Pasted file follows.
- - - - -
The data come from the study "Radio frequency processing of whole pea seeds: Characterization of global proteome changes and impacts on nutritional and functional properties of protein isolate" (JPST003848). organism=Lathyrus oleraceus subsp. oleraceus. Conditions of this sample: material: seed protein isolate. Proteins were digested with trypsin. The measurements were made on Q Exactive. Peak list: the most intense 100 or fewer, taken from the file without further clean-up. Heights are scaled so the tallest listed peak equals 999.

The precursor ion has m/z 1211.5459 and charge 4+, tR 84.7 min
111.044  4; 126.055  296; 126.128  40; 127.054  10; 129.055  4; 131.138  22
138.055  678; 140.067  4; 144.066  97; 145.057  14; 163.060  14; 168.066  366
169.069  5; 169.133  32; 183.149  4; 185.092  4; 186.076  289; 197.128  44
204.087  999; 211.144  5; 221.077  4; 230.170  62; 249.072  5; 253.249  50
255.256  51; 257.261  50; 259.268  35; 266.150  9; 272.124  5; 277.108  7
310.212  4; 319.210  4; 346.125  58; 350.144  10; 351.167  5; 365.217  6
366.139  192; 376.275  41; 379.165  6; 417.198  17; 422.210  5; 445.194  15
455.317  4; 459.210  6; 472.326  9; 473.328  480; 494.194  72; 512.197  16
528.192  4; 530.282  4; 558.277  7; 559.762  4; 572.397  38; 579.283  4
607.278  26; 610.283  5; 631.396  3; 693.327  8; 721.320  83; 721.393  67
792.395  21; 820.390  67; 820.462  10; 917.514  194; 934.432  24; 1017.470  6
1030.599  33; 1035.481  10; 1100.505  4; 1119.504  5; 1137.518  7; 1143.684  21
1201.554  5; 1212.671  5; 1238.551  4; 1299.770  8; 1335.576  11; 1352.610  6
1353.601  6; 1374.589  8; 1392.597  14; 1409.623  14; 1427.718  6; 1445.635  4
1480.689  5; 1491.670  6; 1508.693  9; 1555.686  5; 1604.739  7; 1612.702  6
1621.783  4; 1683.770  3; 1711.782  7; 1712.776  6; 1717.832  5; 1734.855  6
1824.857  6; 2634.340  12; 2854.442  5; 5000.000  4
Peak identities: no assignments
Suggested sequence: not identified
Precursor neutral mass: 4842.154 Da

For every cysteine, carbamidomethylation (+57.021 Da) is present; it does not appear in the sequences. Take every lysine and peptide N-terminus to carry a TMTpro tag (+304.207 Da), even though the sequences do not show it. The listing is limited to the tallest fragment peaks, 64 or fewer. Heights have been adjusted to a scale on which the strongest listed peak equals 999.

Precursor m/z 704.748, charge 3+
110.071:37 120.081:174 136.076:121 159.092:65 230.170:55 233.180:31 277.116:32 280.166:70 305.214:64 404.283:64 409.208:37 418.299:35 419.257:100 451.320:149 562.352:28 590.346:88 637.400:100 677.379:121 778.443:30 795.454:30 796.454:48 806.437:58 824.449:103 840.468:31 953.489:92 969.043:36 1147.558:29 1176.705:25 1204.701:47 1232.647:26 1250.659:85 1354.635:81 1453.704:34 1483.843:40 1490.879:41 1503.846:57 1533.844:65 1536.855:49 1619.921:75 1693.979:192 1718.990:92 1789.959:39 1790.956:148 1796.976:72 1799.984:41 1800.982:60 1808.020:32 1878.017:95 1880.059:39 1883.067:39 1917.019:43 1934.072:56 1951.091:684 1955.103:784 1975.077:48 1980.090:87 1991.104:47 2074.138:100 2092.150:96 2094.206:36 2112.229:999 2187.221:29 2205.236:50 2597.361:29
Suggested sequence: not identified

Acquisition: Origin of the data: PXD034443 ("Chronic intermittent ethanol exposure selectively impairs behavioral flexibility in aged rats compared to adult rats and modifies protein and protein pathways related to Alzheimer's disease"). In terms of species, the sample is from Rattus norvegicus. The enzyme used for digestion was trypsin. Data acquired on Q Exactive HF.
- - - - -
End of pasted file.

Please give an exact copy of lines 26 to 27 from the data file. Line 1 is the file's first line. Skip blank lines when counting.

Suggested sequence: not identified

Acquisition: Origin of the data: PXD034443 ("Chronic intermittent ethanol exposure selectively impairs behavioral flexibility in aged rats compared to adult rats and modifies protein and protein pathways related to Alzheimer's disease"). In terms of species, the sample is from Rattus norvegicus. The enzyme used for digestion was trypsin. Data acquired on Q Exactive HF.